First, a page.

Destiny of the Lone Hunter by Carol A. Amato

Destiny of the Lone Hunter

What I didn’t see was the vast length
of wing-spread and the slow deep
wing-beats planing down in a wide circle
legs outstretched, descending to the pond’s
edge accordion-folded wings against its
muted blue-gray plumage

but now
ankle deep in the silt of last fall’s leaf litter
and instantly statue-still without perceptible
movement
spear-beak poised
dark pin-prick eyes able to discern the slightest
sign of life disturbing its own reflection and the
sky’s along whose borders this fall’s wild rage of
colors will soon become air-borne confetti.

Unfazed by useless beauty, the heron,
one stilt-leg lifted, bends its sinuous neck
then lightning-strikes the stalked-for prey
it swallows whole.
All that matters in the scheme of things:
the rewards of forbearance and efficiency.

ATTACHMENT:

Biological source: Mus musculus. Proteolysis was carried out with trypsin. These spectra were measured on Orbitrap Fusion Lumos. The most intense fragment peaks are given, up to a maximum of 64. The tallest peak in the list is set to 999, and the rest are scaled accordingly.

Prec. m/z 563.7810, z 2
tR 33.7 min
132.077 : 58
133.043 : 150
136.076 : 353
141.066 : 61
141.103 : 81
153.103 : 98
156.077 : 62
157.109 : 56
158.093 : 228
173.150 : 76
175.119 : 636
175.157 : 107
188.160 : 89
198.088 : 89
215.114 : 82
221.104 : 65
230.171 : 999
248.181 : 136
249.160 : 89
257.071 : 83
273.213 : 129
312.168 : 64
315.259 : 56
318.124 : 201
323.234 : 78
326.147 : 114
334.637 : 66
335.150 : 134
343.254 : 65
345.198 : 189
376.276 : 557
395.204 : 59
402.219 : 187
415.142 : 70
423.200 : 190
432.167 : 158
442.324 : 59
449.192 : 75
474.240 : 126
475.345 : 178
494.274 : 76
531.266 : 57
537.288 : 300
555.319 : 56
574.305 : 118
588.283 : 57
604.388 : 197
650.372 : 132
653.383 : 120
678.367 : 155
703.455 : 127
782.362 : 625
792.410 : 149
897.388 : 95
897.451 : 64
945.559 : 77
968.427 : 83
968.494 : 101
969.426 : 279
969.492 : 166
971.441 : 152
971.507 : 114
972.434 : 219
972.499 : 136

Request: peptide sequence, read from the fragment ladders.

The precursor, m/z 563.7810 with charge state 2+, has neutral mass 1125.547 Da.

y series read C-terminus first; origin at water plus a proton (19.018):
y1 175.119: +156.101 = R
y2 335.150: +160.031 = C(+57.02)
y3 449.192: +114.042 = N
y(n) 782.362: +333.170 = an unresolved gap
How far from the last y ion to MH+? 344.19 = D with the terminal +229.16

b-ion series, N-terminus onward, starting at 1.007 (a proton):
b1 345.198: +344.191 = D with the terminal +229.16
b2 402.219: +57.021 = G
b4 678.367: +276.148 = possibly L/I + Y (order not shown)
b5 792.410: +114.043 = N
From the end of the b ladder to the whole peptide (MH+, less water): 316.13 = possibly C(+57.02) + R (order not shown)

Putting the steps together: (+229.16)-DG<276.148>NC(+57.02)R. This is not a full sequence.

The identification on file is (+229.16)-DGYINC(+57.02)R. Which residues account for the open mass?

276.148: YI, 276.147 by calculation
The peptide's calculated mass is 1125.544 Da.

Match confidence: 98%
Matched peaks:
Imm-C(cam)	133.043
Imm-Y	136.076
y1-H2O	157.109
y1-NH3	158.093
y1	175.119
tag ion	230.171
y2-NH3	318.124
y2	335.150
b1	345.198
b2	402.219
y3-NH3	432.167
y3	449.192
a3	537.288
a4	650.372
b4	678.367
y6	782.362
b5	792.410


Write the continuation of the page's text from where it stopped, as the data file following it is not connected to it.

It will return here until all but the oak leaves
have fallen and a transparent film of ice
forms around its patient legs.
It may stay the winter
unknown by us mere mortals why
but respecting choices we admire:
pluck and persistence and perhaps
faith in open water

or instead lift off graceful and strong fading soon
into the layered clouds and pushed by southerly
winds those beneficent purveyors of unpredictable
destinies.

by Carol A. Amato

Editor’s Note: Detailed imagery moves this poem from simple snapshot to philosophical memoir.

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